Apply_Operation method of the Quantum_Register class takes the parameter gate and sets the data to the product of the matrices gate’s _data and Quantum Register instance _data.

  def Apply_Operation(self, gate):
        assert isinstance(gate, Quantum_Gate)
        assert self._n == gate._n
        self._data = gate._data @ self._data

Quantum_Gate class has __init__, __GetMatProd__ and __GetExponent methods. The __init__ constructor takes matrix as parameters and sets the _n to integer value of matrix first element’s logarithmic value of base 2. 

 import numpy as np
from itertools import product
class Quantum_Gate:
    def __init__(self, matrix):
        self._data = np.array(matrix, dtype=np.complex64)
        assert len(self._data.shape) == 2
        assert self._data.shape[0] == self._data.shape[1]
        self._n = np.log2(self._data.shape[0])
        assert self._n.is_integer()
        self._n = int(self._n)

__GetMatProd__ method of Quantum_Gate takes other as the parameter and returns a Quantum_Gate initialized with kronecker product of instance _data and other’s _data.

    def __GetMatProd__(self, other):
        return Quantum_Gate(np.kron(self._data, other._data))

__GetExponent__ takes the parameters n and modulo. The method returns a Quantum_Gate initialized with kronecker product of _data instance copy and _data instance.

    def __GetExponent__(self, n, modulo=None):
        x = self._data.copy()
        for _ in range(n - 1):
            x = np.kron(x, self._data)
        return Quantum_Gate(x)

Quantum_Gate instances are created for gates I, H, X, Y and Z. U method is defined which takes f and n as parameters. It returns the Quantum_Gate U which has instate and outstate as the real and imaginary parts.

I_Gate = Quantum_Gate([[1, 0], [0, 1]])
H_Gate = Quantum_Gate(np.array([[1, 1], [1, -1]]) / np.sqrt(2))
X _Gate = Quantum_Gate([[0, 1], [1, 0]])
Y_Gate = Quantum_Gate([[0, -1j], [1j, 0]])
Z_Gate  = Quantum_Gate([[1, 0], [0, -1]])
def U_Gate(f, n):
    m = n + 1
    U = np.zeros((2**m, 2**m), dtype=np.complex64)
    def bin2int(xs):
        r = 0
        for i, x in enumerate(reversed(xs)):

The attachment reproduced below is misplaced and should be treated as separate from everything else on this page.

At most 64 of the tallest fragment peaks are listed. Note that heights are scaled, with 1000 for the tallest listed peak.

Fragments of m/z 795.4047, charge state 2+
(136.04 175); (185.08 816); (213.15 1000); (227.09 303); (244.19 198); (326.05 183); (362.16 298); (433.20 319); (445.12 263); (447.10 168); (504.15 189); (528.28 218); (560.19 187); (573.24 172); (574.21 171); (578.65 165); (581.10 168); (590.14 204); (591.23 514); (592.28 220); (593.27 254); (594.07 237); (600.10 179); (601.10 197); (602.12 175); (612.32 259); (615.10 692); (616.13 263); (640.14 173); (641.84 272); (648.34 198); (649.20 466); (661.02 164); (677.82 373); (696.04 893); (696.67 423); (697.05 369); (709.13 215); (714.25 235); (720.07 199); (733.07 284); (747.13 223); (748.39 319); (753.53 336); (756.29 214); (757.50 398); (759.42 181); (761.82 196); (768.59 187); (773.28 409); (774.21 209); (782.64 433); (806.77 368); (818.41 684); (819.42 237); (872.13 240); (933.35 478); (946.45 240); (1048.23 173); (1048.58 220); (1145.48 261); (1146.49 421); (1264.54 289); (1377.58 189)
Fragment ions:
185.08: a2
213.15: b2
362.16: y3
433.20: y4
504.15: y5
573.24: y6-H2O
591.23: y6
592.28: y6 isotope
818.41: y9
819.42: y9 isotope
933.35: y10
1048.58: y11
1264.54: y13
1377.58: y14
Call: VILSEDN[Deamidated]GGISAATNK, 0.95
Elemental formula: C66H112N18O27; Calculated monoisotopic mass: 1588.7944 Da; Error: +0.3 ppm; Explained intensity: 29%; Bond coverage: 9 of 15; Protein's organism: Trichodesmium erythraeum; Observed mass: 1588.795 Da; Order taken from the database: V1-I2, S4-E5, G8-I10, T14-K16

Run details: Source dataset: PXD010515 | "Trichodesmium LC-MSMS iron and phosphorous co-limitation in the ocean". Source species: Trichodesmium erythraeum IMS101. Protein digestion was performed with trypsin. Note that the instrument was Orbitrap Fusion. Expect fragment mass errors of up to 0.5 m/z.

r += x * 2 ** i
        return r
    for xs in product({0, 1}, repeat=m):
        x = xs[:~0]
        y = xs[~0]
        z = y ^ f(*x)
        instate = bin2int(xs)
        outstate = bin2int(list(x) + [z])
        U[instate, outstate] = 1
    return Quantum_Gate(U)

The Check_Constant method takes parameters g and n.  A quantum register is created with parameters n+1 and product of ‘0’ and n+’1’.  The quantum register is applied with operations H_Gate, U Gate and the product of H_Gate and I_Gate.

from Quantum_Register import Quantum_Register
from Quantum_Gates import H_Gate, I_Gate, U_Gate
def Check_Constant(g, n):
    q = Quantum_Register(n + 1, '0' * n + '1')
    q.Apply_Operation(H_Gate ** (n + 1))
    q.Apply_Operation(U_Gate(f, n))
    q.Apply_Operation(H_Gate ** n @ I_Gate)
    return q.Get_Measure()[:~0] == '0' * n

Functions g1, g2, g3, and g4 are defined below. g1 takes y and returns y.

def g1(y):
    return y

g2 takes y as input value and returns value 1.

def g2(y):
    return 1

g3 takes y and z as input values and returns the Binary XOR of y and z.

def g3(y, z):
    return y ^ z

g4 takes y, z, and w  as input values and returns the zero value.

def g4(y, z,w):
    return 0
print('g(y) = y is {}'.format('constant function' if Check_Constant(g1, 1) else 'balanced function'))
print('g(y) = 1 is {}'.format('constant function' if Check_Constant(g2, 1) else 'balanced function'))
print('g(y, z) = y ^ z is {}'.format('constant function' if Check_Constant(g3, 2) else 'balanced function'))
print('g(y, z, w) = 0 is {}'.format('constant function' if Check_Constant(g4, 3) else 'balanced function'))

Instructions for Running the Code

#running the Deutsch Jozsa’s Algorithm python code
python Deutsch_Jozsa.py